17 Pygmies, Abecedarians, Afterimage, Animal Dance, Atila, B People, Beat-E-O's, Choir Invisible, Christian Death, Danny & the Doorknobs, Dogma Probe, Fibonaccis, Freshly Wrapped Candies, Gleaming Spires, Green on Red, Human Hands, Iron Curtain, Kommunity FK, League of Nations, Life After Death, Martyr Complex, Monitor, Nu Beams, Null And Void, Oingo Boingo, Outer Circle, Perfect Imperfect Circular, Plebs, Rand Kennedy, Savage Republic, Shadow Minstrels, Sparks, Standard Of Living, Steaming Coils, Suburban Lawns, The Squad, Wall Of Voodoo, Wet Picnic, Wild Kingdom, Zolar X.
|Suburban Lawns, Janitor 12" (Suburban Industrial, 1986)|
|Savage Republic, Tragic Figures (Independent Projects Records, 1982)|
So here's the distillation of my "post-punk" anthology of Southern California bands. I'm having a hard time finding a truly accurate title for the comp, since many of the bands are from the county but from places with very particular scenes, like Pasadena and Long Beach, and a few are from outside of the city altogether (but within a two-hour drive). And to call these "post-punk" bands is not entirely accurate; many of them are "new wave," "darkwave," "deathrock," "art rock," even something like "freak folk." Oh well.
Some older bands are included, like Zolar X and Sparks, since they might be the strongest native influences (outside of Zappa or Beefheart and local groups like LAFMS and COMA) and seemed somehow to respond the post-punk/new wave phenomenon. I've included early tracks by bands that have gone on to produce hits, like Oingo Boingo and Wall of Voodoo, since they just seemed part of the scene back then and are certainly strange enough (and also more original than a lot of the Devo/Cure/U2 etc imitators that I've come across). Some acts, like Missing Persons, Berlin and the Motels, for all their presence on the scene, were quite commercial from the start and are so well known that I've skipped them.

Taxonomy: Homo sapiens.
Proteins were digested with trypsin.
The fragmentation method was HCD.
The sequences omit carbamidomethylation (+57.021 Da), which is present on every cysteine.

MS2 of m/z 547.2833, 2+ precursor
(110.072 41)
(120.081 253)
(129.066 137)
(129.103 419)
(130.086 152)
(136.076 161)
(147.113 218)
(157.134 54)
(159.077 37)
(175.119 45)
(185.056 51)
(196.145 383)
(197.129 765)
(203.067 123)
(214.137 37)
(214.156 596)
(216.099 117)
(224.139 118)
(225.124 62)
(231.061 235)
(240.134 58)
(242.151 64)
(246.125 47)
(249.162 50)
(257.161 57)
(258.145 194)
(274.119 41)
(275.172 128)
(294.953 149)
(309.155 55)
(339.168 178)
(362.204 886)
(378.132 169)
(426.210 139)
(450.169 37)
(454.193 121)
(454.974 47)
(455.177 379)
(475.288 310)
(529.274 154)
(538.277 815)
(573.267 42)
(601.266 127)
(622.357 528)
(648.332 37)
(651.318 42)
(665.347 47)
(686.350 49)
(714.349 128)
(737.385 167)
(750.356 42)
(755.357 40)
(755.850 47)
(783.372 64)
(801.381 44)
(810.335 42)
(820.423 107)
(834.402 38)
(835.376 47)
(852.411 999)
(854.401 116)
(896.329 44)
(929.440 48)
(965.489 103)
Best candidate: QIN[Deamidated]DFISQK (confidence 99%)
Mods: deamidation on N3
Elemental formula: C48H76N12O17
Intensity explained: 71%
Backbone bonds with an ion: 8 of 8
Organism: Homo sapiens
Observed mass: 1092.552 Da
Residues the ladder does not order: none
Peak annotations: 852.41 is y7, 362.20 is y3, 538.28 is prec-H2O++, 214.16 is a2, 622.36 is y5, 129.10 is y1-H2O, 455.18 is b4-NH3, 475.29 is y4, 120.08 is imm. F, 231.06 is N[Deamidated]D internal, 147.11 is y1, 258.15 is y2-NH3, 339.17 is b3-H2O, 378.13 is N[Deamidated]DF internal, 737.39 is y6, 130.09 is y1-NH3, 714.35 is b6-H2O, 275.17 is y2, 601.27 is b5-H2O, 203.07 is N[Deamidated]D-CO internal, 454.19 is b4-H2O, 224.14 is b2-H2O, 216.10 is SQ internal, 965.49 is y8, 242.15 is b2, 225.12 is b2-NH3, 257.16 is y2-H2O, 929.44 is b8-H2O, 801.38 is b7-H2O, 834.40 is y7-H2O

Of special note is the first track, by Wild Kingdom, since this is their only studio track and was released as a flexi-disk insert in a short-lived music magazine called No Mag. It's pretty amazing -- I can't find anything else by them except an appearance on Peter Ivers' New Wave Theatre which isn't very good (but you get an introduction to their eccentric drum kit). The band was almost entirely Chicano, and one of the guys even sports an exaggerated Elvis-pompadour.